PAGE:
With new, fertile land opening up and settlers moving in should Antartica be chartered as her own country or function as a colony of an existing nation?


How would you answer these questions? What do you think will be the hot topics of 2113?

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Stairs to No End

Stairs to no end from Daniella Koffler on Vimeo.

This is a parable about asking questions, the fear that inhibits us and how difficult it is to stifle curiosity permanently.

When I was 11 years old I thought all adults had to have children especially if they ended up in a longterm relationship. The few I met who did not follow this rule were deliciously rebellious. I wondered how they’d gotten away with it but was pretty sure I wouldn’t be able to follow in their footsteps. For one thing, most of them were men and I’d somehow come to the conclusion that the rules weren’t so easily bent for women.

I didn’t know why things were this way or how to change them but in quiet moments I thought about it often. It was a puzzle for which I hadn’t been given all of the pieces yet.

There were a few adult women in our social circles who waited until they were really old to have a baby. Some were 30 or even older! I thought, therefore, that I could probably delay it until I was that age. At which point I’d figure out some other reason to wait just one more year¬†for a decade or two until I became impossibly old.

It was only as I grew older that I figured out that becoming a parent really was a choice. No one could force me to have a child and it was ok to never do it.

That realization was a breathe of fresh air.  In the near future would come other labels: bi. non-theist. humanist.

A generation or two ago I don’t know that I would have been able to be so open about who I really am to the world.

But it all started with a question I had yet to answer and a conviction I couldn’t (quite) name.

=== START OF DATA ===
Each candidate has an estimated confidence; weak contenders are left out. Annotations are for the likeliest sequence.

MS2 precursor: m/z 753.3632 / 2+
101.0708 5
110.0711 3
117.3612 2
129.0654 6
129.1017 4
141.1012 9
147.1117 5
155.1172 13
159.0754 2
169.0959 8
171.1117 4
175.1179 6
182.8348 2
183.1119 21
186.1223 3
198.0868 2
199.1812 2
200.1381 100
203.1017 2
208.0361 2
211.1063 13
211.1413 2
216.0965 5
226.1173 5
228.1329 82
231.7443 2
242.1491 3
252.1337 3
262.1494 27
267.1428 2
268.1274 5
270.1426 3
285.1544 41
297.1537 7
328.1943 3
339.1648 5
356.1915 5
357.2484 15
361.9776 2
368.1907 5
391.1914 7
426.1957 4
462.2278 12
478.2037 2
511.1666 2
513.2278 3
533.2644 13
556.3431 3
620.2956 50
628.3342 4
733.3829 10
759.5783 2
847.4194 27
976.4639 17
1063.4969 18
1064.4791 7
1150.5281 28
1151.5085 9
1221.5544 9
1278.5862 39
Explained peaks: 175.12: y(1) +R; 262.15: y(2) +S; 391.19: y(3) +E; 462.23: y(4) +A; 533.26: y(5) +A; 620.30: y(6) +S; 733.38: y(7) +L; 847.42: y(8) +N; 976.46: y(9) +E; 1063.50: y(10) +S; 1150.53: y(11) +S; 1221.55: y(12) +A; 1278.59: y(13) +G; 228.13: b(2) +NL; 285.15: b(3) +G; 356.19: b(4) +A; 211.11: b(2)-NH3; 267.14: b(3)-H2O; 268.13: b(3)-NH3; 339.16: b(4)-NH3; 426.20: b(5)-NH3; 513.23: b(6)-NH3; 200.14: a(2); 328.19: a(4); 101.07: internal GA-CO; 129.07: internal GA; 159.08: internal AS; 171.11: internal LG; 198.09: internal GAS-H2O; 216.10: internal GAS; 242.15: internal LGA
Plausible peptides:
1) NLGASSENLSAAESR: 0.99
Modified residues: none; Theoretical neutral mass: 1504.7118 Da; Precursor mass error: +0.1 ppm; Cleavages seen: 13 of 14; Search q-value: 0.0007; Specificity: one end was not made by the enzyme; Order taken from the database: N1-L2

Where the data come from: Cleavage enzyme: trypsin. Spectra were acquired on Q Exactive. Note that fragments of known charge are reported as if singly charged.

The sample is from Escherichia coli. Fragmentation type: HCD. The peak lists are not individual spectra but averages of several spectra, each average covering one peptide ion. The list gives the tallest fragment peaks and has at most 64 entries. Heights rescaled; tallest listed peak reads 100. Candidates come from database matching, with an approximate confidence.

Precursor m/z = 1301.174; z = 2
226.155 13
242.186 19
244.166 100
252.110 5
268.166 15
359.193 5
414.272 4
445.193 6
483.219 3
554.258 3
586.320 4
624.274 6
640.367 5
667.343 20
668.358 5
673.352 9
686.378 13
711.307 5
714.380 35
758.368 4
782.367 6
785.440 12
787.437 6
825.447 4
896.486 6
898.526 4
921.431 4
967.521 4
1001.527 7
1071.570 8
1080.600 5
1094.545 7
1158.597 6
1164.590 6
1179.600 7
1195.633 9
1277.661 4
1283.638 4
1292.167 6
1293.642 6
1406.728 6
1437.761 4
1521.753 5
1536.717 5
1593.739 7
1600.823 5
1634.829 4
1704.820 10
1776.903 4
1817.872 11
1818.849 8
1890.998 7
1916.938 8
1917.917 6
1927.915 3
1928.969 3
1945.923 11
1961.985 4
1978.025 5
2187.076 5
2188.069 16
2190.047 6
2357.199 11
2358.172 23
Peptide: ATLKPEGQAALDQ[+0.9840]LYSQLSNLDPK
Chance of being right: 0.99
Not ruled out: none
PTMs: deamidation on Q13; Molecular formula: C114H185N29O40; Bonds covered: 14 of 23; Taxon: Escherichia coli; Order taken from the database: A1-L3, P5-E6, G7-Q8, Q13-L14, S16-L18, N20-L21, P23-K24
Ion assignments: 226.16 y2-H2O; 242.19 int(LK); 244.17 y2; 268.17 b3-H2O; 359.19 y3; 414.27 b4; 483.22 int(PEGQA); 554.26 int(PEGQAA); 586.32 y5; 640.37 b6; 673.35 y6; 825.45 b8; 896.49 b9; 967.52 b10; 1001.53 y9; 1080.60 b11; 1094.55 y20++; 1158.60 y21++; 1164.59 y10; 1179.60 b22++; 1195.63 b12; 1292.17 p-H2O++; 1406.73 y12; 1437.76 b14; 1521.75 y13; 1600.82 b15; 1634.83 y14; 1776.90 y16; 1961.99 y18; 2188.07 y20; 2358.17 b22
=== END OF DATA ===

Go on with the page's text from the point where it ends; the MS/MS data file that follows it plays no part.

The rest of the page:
What did you think of the video? What questions or identities have bubbled their way to your surfaces?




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3 Reasons Why You Shouldn’t Agree with Everything You Read

CloudCoverRecently I had a conversation with someone who doesn’t understand my tendency to read blogs and books written by people with whom I disagree.¬†Why not focus on everyone who sees the world exactly the way that you do?

Well, many of the writers I follow do agree with me. There’s comfort in spending time with people who share your beliefs and don’t need lengthy explanations about X, Y or Z.

With that being said here are 3 reasons why it’s¬†beneficial¬†to read stuff that ruffles your feathers, too:

1. You might be wrong. I might be wrong, too! There’s value in holding opinions in the palm of your hands instead of in a clenched fist. Occasionally I’ve ¬†changed my opinion midstream when the person I’m speaking with introduces me to a new way of looking at the topic. Even if everyone walk away with no changes to our ideas we will at least know how others think.

2.¬†They’re good writers. Knowing how to clearly communicate through the written word is a gift. ¬†I’ve winced through far too many poorly-constructed books, blog posts and essays in my 29 years to continue giving them my attention. At this point I’d much rather focus on story-tellers (fiction and non-fiction alike) who know this craft well enough to creatively break the rules.

3. ¬†Friendly disagreement sharpens your mind. Disagreement doesn’t always mean conflict and ¬†conflict isn’t always bad. Once one begins to temper the urge to always be right there is so much we can learn from examining what it is we believe and why it is we believe it. It takes a long time for me to grow comfortable enough to do this with other people as it can lead you to quite vulnerable places. The list of folks who have made it so far is fairly small (and even they know not to push certain topics) but the rewards are long-lasting.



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A Response to Nothing is More Important

800px-Nothing_stoneLate last year my friend Zora blogged her replies to what a search engine came up with when she typed in the phrase, “nothing is more important.”

A few weeks after she posted this entry I kept finding articles about how google filters what we see on the Internet. You and I can enter the exact same word or phrase into google and get quite different results based on our previous browsing and search term history.